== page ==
Premise: in a dystopian version of the UK (like that isn’t what we’re actually experiencing in real-life), London is submerged by a massive flood, causing widespread homelessness and displacement. A woman gives birth and is forced to abandon her home, traveling further and further in search of safety and a future for her family.
Thoughts: firstly, this book is only 160 pages long. I point this out early because I didn’t realise this until my Kindle told me it would only take me an hour to read and I wondered if it was about to explode or something. Sometimes a short book is great (particularly for those of us with massive Goodreads challenges); it just wasn’t what I anticipated. Also, if, like me, your brain is still replaying the greatest indie songs of 2007, you are quite likely to continually confuse The End We Start From with the Editors’ song, An End Has a Start, which is a bit distracting.
Because of the brevity of the book, things seem to move quite quickly at times, before barely moving at all, which seems an adequate reflection of events in the story; the narrator leave London in a hurry and are, initially, frenzied in their movements, before settling in a variety of different, often unsatisfying camps, where there’s nothing to do except worry about the future. I don’t know if the formatting is specific to the e-ARC I read, but the writing is sparse, with a sentence making up a whole paragraph; this did make it quite difficult for me to fully immerse myself in the story. As far as I can tell, the narrator was never named, which is something I’m not a huge fan of; I wanted to feel really involved in the story, but due to this name-related distance and the short length, it didn’t really happen.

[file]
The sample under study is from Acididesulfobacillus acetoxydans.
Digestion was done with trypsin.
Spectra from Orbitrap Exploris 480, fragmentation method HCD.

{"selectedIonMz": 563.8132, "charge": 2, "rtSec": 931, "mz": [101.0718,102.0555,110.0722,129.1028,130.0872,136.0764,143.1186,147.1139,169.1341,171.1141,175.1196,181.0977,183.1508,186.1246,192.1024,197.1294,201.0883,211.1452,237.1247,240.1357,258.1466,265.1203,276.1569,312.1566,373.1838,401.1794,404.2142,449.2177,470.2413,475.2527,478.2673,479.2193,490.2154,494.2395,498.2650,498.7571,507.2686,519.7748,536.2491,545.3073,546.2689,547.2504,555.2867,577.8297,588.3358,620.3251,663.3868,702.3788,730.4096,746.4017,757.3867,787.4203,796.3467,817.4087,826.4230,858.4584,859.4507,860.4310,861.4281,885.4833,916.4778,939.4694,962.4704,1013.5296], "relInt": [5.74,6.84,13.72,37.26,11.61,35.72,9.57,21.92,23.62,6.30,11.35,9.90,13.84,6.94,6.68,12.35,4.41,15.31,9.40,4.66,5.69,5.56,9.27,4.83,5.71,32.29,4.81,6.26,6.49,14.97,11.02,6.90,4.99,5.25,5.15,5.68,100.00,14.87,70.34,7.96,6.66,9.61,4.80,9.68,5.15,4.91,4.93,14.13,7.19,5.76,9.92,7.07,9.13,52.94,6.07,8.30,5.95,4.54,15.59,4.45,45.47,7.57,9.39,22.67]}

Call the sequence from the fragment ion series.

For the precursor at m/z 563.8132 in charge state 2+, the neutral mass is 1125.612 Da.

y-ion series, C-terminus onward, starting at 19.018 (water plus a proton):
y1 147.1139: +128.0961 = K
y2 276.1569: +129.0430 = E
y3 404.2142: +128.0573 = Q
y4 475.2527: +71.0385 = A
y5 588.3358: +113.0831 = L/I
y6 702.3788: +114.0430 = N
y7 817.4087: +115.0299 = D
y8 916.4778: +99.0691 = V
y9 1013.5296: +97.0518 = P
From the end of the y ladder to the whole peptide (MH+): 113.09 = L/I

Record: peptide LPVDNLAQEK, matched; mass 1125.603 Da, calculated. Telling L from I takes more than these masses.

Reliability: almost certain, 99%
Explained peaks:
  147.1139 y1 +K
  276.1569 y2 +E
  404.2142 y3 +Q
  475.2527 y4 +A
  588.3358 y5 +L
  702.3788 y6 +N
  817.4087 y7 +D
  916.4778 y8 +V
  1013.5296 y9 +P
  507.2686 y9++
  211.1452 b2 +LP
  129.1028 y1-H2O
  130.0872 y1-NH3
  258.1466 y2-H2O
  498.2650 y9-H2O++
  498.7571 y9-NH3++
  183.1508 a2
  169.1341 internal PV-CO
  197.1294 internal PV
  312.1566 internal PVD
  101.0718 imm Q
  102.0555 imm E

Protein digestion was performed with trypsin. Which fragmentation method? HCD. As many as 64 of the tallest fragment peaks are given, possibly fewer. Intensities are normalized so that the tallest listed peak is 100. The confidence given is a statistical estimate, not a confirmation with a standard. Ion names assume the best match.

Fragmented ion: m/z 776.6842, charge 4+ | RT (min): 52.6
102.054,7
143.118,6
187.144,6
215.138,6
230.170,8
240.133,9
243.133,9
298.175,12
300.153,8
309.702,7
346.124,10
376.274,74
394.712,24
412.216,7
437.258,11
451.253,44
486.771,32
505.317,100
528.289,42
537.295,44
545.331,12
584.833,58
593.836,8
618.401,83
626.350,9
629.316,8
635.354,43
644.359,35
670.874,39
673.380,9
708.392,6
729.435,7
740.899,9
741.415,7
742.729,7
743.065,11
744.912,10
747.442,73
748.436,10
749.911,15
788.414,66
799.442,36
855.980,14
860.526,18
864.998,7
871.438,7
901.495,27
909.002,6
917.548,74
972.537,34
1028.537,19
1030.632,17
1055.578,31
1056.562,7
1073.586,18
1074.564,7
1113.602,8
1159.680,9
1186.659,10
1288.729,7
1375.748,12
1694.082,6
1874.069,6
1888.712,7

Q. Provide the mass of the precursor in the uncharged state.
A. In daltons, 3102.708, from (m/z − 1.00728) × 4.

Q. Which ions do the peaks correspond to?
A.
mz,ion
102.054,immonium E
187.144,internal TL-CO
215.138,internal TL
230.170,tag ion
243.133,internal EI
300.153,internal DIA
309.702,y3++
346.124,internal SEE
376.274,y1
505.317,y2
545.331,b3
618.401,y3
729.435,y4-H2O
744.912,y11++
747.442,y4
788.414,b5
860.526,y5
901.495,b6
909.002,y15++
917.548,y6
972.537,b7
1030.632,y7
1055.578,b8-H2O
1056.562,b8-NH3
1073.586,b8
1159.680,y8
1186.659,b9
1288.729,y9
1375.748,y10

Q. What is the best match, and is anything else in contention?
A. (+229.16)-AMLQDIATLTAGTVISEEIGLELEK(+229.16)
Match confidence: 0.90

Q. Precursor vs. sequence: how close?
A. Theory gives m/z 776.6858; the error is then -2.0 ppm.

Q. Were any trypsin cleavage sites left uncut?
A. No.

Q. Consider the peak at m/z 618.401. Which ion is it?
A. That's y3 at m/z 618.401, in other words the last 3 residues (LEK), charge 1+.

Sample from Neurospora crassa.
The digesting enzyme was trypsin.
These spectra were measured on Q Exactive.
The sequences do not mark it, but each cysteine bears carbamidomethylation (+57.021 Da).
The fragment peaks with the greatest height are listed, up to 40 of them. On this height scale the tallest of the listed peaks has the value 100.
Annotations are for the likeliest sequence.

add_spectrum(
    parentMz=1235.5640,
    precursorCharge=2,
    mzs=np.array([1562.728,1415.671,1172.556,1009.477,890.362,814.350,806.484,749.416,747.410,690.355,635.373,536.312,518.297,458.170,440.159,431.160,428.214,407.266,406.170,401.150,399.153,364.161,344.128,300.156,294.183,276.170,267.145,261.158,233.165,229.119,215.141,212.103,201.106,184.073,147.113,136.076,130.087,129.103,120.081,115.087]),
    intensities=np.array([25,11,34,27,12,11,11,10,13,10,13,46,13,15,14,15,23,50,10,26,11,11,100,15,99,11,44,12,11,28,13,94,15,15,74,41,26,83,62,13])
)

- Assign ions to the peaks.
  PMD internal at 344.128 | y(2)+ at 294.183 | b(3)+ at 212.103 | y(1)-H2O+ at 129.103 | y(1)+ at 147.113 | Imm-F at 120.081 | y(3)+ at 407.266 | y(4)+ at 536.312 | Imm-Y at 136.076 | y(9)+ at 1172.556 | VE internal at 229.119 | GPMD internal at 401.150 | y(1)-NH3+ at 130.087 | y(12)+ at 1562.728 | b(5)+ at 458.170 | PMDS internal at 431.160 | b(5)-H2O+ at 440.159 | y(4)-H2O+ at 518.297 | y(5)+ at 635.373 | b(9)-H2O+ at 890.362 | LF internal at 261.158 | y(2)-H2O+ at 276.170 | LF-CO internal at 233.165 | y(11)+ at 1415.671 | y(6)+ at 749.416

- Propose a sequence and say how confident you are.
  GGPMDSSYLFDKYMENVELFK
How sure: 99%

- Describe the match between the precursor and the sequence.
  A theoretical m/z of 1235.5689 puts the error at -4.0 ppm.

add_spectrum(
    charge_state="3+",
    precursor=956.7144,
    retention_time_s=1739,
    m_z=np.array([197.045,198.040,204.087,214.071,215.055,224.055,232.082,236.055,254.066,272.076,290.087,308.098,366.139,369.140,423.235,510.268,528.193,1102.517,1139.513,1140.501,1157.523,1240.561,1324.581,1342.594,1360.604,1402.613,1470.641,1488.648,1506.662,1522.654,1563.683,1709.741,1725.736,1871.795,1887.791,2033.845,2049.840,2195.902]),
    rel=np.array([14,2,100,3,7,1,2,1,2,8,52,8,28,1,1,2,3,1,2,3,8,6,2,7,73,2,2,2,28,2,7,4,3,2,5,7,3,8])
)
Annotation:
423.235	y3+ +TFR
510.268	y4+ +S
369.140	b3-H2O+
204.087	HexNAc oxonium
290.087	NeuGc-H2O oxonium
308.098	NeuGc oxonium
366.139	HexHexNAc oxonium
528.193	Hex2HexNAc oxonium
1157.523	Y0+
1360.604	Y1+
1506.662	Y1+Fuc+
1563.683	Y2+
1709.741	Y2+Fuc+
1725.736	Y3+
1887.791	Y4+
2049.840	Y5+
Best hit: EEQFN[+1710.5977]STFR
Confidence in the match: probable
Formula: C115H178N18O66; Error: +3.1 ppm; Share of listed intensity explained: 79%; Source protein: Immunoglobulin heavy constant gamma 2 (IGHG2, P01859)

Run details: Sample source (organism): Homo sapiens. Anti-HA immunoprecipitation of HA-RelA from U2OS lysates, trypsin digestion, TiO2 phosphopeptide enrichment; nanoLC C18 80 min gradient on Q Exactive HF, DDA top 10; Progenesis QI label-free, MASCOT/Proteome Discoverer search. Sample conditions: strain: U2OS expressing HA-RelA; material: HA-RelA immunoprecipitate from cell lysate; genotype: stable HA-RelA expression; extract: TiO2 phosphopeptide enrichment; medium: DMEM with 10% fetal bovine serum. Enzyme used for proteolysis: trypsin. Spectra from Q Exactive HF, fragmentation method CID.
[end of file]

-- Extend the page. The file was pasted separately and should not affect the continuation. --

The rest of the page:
The story itself is really intriguing; I have a child and the thought of having to look after her in such an unpredictable and frightening landscape did unnerve me. I was reminded of Claire Vaye Watkins’ Gold Fame Citrus while reading The End We Start From, with its strange relationships and urgency surrounding the care of a small child, as well as the environmental disaster that precipitates the plot (look – a weather pun! I am funny). I’d have liked to see more development, probably with at least another 150 pages; I find it quite hard to be fully satisfied by a novella rather than a full novel.
In Conclusion: really intriguing, with an original writing style, The End We Start From is a book which packs a punch. I’d have liked to see some more development, but I’m sure its brevity will appeal to readers who aren’t as picky as me. I’d recommend to fans of The End of the World Running Club too.